(b)            against the precepts of Islam,
provided it is not in regard to matters included in the Federal List.
[23] Secondly, the jurisdiction of the Syariah Court in respect of offences is limited to in so far as conferred by federal law. Hence, the Syariah Courts (Criminal Jurisdiction) Act 1965 (Act 355) ('SC (CJ) Act 1965') was enacted. It contains three sections only. Section 2 provides:

2                 The Syariah Courts duly constituted under any law in a State and invested with jurisdiction over persons professing the religion of Islam and in respect of any of the matters enumerated in List II of the State List of the Ninth Schedule to the Federal Constitution are hereby conferred jurisdiction in respect of offences against precepts of the religion of Islam by persons professing that religion which may be prescribed under any written law:

Provided that such jurisdiction shall not be exercised in respect of any offence punishable with imprisonment for a term exceeding three years or with any fine exceeding five thousand ringgit or with whipping exceeding six strokes or with any combination thereof.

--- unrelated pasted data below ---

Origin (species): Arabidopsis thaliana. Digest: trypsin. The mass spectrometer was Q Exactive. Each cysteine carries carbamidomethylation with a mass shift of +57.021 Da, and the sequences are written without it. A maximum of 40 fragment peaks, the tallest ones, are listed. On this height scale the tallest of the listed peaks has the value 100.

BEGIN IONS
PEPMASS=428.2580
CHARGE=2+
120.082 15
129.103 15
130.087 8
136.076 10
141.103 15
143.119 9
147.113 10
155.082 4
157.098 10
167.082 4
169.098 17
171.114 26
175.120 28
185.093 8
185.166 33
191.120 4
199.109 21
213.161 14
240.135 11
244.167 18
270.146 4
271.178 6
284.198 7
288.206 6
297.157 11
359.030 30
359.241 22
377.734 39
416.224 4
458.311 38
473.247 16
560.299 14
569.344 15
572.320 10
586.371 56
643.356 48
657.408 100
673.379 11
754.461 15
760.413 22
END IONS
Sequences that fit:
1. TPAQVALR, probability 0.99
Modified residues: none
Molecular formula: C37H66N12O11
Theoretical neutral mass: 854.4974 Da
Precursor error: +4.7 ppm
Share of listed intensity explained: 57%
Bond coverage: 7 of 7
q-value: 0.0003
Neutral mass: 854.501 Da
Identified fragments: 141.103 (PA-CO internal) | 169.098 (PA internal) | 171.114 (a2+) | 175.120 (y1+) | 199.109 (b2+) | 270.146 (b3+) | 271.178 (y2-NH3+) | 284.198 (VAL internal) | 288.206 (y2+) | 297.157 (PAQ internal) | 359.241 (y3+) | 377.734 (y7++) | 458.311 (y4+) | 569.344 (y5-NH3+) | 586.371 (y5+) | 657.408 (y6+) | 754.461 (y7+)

[24] Thirdly, the State Legislature may make law for the control of propagating doctrines and beliefs among persons professing the religion of Islam. So, any argument that any law that seeks to control the propagation of doctrines and beliefs among persons professing the religion of Islam is unconstitutional because it is inconsistent with art 11(freedom of religion) or any other provision is doomed to fail from the start....

SECTION 51 OF THE AIRA
[28] To appreciate the discussion regarding s 51 of the AIRA, we would have to begin from s 48.
[29] Section 48 establishes the Fatwa Committee.
[30] Section 49 provides:

49 The Fatwa Committee shall, on the direction of the Duli Yang Maha Mulia Sultan (The Ruler -- added), and may on its own initiative or on the request of any person by letter addressed to the Mufti, prepare a fatwa on any unsettled or controversial question of or relating to Hukum Syarak.